What do we do in such times? How do we come out of such feelings? Do we really need the mentor or is this something we should try and handle on our own?


  • I want to develop the skills that I have and take those skills from a minor singing voice to an exceptional singing voice.

  • I couldn’t agree with you more Per, usually fear starts when you realize you aren’t prepared for the task, no matter what it is. I am delighted to be reminded that some of these goals which I want to overcome… ones you mentioned previously are: fear singing in front of people, fear singing off key,fear you can’t sing the high notes,fear you don’t sound good enough, and fear of injuring your voice. You’ve given me the confidence to continue and overcome these obstacles… once again… many thanks.

  • What if the fear is the one that is temporarily preventing you from learning the skill because you have to do it in front of others and you have watched yourself fail many times before? Then what do you do? How do you get rid of that fear? It’s like a vicious circle.

  • Per, I’ve been following you for a while and really appreciate your Realness and ability to share and apply life’s lessons in everyday life. It’s refreshing and brings encouragement to me, as I am beginning a new venture opening a Healing Center for Women in Southern Oregon; a complete change for me. Your message is timely and well accepted. Thanks, Katie

  • I am going to take your course as soon as I get the money, which will be very soon.

    Thanks for all your advice, I look forward to working with you soon.

  • Well done, That was the best fear breaker I have heard someone put into words.
    Have done a lot of seminars etc., and everyones going around breaking bricks or boards and you think . . . what ???
    Or they try to philosophize fear and try to work out what it is and because your being taught you tend to follow the leader and then because it doesn’t give you any usable . .. skill, you just end up confused. A bit like Jesse Ventura in the movie Predator, when Arnold is lifting the back of the truck off the ground 🙂
    This is the way, that was really well done Per.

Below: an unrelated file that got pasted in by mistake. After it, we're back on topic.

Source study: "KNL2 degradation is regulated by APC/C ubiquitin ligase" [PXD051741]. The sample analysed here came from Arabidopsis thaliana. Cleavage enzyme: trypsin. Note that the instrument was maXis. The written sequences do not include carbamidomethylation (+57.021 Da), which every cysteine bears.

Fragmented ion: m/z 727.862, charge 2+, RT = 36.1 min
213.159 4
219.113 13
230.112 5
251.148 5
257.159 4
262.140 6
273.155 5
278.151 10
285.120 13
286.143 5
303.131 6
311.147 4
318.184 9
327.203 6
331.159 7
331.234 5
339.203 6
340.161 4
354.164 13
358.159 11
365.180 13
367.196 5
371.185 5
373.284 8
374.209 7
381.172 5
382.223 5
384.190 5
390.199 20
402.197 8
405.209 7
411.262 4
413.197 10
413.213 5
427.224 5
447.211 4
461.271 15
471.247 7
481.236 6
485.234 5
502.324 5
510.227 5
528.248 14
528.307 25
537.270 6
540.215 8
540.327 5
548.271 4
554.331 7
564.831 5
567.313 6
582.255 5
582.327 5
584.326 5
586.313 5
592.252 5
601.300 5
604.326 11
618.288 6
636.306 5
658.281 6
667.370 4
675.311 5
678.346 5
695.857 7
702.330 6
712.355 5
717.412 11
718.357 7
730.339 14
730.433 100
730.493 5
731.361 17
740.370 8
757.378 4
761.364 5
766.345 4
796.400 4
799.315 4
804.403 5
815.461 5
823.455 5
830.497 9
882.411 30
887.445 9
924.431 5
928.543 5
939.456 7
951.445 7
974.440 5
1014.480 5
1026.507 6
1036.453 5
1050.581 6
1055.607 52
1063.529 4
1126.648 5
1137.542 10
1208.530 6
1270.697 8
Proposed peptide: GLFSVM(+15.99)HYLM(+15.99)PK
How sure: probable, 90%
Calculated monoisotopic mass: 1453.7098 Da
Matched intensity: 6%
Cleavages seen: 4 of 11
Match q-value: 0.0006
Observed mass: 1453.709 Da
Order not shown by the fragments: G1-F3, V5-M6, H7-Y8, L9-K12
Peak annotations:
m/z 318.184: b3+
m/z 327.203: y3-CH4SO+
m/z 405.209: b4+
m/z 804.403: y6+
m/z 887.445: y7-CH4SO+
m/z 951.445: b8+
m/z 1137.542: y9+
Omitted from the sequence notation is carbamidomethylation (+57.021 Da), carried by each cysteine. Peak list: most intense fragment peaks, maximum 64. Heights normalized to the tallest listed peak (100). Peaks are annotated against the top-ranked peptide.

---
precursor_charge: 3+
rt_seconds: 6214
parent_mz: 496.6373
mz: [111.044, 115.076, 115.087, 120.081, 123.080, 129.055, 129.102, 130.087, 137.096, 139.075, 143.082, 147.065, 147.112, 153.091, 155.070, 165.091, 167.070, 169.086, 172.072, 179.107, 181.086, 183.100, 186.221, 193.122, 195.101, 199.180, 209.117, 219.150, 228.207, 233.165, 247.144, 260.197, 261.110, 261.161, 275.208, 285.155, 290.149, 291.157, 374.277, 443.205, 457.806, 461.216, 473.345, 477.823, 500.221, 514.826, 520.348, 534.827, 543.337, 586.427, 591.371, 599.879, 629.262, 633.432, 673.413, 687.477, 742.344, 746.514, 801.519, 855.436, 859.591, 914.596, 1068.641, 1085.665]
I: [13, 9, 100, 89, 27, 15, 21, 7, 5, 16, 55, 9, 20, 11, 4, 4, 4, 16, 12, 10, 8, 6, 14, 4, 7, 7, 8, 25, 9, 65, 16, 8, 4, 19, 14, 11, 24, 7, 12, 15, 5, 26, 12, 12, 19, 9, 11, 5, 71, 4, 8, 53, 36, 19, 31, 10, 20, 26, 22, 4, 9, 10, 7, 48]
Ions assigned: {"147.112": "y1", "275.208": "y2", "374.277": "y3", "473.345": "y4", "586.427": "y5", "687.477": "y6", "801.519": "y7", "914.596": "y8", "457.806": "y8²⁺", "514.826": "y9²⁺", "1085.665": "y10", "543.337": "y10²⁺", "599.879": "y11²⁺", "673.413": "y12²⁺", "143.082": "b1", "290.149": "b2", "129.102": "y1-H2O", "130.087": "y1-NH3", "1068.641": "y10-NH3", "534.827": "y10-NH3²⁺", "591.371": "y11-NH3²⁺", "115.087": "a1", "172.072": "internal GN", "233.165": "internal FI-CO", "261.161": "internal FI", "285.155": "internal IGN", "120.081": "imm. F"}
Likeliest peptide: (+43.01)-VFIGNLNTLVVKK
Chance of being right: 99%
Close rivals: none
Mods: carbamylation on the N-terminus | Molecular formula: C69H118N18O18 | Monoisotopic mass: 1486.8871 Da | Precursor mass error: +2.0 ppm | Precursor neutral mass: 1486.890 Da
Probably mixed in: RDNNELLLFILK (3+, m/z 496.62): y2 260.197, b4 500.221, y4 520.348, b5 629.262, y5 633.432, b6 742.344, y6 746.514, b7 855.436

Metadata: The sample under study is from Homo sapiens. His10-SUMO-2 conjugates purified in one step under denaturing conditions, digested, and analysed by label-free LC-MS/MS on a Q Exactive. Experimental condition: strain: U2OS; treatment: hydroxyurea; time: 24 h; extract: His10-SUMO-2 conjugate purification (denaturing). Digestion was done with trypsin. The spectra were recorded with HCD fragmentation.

• In thinking further on your accurate observations, I see it is necessary for the person to first of all RECOGNIZE the inner (often hidden) processes. Like you (Per) recognized that FEAR was the underlying causer of all the different expressions like boredom, frustration, accusation etc. that you mention. Often I find it difficult to search for and then admit to what stops me. Mostly the process of unblocking comes down to having the courage to trace down the ‘compensatory mechanisms’ that our history has deposited in our psychologies. I fully agree that ‘all the soulsearching in the world’ does not solve an iota of our past. And that new resolves, based on how things actually work, practised and persevered in, will lay out new pathways for the future in our singing, our neural patterns, our relationships and our lives. Of course the credit for discovering the ‘compensatory mechanisms’ goes to you, Per. Which helps me a lot. Ton Hettema, Holland

  • Haven’t had the time to continue with your program. Sing in a church choir. I am a soprano and would love to beable to hit that high G and A. I would be happy to just be able to just do that. When I get to that G I’m not able to sing a word and when I get to the A I’m screaming . But I will persevere because I love it so. Hopefully I’ll be able to get back to the DVD’s that I have.

  • My wife and I started to learn to ski in our early fifties (before our grandchildren beat us to it) and have skied every year for the last 20, sadly only one week per year, due to cost. This year I had difficulty in the early part of the week and slowly sideslipped down sections that would not usually present a problem. My wife suggested a couple of hours with a coach which I enjoyed and it paid off, hence I can empathise with your experience.

    Our paths diverge at this point – since your story does not tell how you coped with the specific problem of skiing out of your comfort zone – on the day in question- nor does it deal with the problem of fear that arises, despite having already acquired the skill in question.

    I was reminded, encouraged and given the opportunity of practising on a suitable terrain by my coach, but I was not taught a new skill.

    ‘Learn a new skill’ is not the advice to give to someone standing in the wings about to sing a solo, nor is it appropiate for a section of singers in a choir who hesitate before soaring, or creeping, to a difficult note.

    Unless you only want your contribution to be regarded as a scantily veiled advert address what some might consider to be the real problem.

    By the way your course costs as much as my 7 day ski holiday in Europe. Maybe I’ll take your course when the insurers stop covering me for ski accidents and repatriation.

    As someone who sings and rehearses for about 8 hours a week I am glad that there are people like you around to promote an interest in singing.

  • I am singing at an event in 3 weeks after 15 tears of in activity as a performer. Yes, I am feeling some fear, but I am also looking forward to the joy of bringing joy to others through singing. What can I do until I can afford to take the course to increase my skill AND to relax myself before the performance?

  • Thanks for a great article Per. I have also learnt alot about fear – being an ancronymn for “False evidence appearing real”, which what we need to see it as. I am also a singer who strives to overcome nerves but gaining confidence each time I perform, and as the bible says – with confidence comes great reward so I claim that promise for my singing and I am seeing great results. Thanks again, Cathy